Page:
Ukraine lacks command of the air, which means it likely cycles its radars to avoid revealing Ukrainian positions to Russian air or artillery. The Serbians used this same tactic to hide their air defenses from NATO fighters in 1998. But this also means detection and interception aren’t possible unless Ukraine is willing to expose its most expensive assets to attack. Donated weapon systems might be rendered expensive paperweights because of Ukrainian risk aversion and the reality of the current battlefield.

Washington should also resist the inclination to try to be Ukraine’s one-stop-shop for military aid, even as Ukrainian officials add to their $27 billion shopping list. Russia does not see a distinction between defensive and offensive weapons, even if western planners do. And these systems, though defensive at the tactical level, enable offensive actions at the strategic level. Russia has railed against the U.S. anti-missile shield in Europe for years, which it believes undermines deterrence. Exacerbating this fear may cause Russia to lash out further, a dangerous risk given the threat of a tactical nuclear weapon being used.

Ukraine can adopt two approaches, one military and one diplomatic. Though active defense measures can’t offset Russia’s offensive missile advantage, passive measures can mitigate it. This means dispersing command and control systems, camouflaging forces, and hardening facilities to air attack. To prevent civilian casualties, this also means disentangling military forces from civilians, as Amnesty International has noted.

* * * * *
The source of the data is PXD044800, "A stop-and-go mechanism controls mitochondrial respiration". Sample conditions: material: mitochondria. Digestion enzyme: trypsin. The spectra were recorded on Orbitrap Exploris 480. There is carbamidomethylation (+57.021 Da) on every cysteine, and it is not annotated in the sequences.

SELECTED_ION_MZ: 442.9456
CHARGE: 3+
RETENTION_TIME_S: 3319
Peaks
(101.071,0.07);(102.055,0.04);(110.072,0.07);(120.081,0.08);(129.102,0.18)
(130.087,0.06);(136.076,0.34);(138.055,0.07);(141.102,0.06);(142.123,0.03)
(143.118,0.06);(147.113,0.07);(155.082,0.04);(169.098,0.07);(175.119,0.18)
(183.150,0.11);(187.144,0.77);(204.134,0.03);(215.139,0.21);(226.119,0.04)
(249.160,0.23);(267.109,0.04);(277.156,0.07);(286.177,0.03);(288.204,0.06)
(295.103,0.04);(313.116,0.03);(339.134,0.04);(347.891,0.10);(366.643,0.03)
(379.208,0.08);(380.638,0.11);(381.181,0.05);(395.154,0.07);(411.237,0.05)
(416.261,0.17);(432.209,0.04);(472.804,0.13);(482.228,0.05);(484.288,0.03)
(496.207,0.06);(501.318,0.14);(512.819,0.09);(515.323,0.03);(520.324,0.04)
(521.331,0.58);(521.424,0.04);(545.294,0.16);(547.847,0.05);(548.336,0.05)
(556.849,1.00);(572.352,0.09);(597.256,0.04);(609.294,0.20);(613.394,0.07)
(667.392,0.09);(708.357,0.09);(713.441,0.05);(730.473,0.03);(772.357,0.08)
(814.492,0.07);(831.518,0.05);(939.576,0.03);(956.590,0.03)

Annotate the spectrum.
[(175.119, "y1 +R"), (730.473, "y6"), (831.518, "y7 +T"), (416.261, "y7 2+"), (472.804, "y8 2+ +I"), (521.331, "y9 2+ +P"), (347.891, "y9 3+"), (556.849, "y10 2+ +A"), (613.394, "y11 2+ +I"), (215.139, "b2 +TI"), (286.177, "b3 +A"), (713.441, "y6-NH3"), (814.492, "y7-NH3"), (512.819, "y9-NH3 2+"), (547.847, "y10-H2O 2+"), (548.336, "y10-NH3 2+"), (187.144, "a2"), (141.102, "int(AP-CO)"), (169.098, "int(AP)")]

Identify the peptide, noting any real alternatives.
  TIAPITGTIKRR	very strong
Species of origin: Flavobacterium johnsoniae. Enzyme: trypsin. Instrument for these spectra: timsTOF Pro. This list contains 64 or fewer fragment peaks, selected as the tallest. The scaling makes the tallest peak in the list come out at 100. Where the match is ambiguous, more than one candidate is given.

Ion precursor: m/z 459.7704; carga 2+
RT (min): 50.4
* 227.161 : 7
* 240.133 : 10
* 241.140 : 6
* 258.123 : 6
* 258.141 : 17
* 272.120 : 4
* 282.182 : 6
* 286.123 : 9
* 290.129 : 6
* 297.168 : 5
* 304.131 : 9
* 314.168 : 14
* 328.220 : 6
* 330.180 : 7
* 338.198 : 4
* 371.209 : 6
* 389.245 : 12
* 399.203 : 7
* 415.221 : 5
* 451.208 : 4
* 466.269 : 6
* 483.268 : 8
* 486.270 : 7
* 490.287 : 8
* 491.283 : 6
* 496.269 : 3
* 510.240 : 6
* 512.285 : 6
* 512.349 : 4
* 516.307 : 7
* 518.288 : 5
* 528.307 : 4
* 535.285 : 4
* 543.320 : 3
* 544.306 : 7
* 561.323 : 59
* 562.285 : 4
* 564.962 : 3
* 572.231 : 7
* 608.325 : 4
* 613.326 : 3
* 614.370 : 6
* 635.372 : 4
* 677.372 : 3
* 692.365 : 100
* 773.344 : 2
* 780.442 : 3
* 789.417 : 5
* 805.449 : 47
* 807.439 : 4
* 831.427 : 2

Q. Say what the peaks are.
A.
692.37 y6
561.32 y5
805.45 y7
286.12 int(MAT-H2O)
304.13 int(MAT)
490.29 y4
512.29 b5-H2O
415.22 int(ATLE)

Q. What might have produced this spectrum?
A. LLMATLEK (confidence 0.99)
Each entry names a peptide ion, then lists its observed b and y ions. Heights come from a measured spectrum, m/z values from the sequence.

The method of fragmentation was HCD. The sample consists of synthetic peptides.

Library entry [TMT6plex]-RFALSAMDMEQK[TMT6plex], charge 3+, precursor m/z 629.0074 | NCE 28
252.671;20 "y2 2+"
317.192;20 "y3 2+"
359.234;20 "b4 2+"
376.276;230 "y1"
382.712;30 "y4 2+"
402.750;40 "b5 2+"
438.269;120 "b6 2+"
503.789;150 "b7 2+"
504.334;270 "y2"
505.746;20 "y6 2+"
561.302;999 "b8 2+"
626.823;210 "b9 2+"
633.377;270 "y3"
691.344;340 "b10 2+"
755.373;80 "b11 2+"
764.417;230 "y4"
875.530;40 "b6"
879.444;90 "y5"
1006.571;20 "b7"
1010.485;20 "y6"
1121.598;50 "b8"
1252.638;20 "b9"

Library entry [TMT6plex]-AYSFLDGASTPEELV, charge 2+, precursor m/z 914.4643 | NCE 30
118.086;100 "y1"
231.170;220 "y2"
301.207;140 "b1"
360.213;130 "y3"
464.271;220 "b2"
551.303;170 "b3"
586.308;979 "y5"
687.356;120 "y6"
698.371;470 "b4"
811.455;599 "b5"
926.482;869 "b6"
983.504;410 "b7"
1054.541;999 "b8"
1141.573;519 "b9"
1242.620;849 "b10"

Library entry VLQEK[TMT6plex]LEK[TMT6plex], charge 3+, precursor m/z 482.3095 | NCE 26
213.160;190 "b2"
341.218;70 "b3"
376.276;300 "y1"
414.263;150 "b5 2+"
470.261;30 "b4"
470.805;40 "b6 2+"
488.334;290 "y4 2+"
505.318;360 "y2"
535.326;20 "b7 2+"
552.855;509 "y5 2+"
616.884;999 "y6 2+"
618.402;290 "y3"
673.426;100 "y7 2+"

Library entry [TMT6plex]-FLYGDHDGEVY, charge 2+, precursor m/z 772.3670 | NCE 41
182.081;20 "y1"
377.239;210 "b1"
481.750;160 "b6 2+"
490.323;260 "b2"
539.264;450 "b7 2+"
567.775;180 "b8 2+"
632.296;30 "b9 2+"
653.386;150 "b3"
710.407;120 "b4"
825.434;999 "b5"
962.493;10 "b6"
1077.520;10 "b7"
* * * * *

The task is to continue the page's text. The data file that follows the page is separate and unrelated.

The second approach is to open the possibility to a cease-fire and negotiations. Ukrainian aspirations to retake all of their lost territory militarily ignores battlefield realities and lengthens the ongoing carnage devastating Ukraine’s population and infrastructure.

Negotiation is not capitulation. It may be Ukraine’s only chance to stay independent and avert nuclear catastrophe. The U.S., Germany and Turkey have all pushed for a cease-fire, but these words ring hollow as the West’s unceasing military aid enables Kyiv’s recalcitrance.

The United States gains nothing from sending air defense systems to Ukraine, and Ukrainians will face the same missile threat regardless. A Russia that has exhausted all its options is dangerous, particularly as Vladimir Putin feels pressure to produce a military victory at any cost. Further dampening Russia’s conventional capabilities makes the use of a nuclear weapon more likely.

Russia’s military has fumbled on the battlefield repeatedly. Given this reality, the United States should stop overreacting to Russia’s lackluster conventional capabilities while underemphasizing the nuclear risks. As the risk of escalation grows, its more prudent than ever for Washington to deescalate.

Geoff LaMear is a Fellow at Defense Priorities.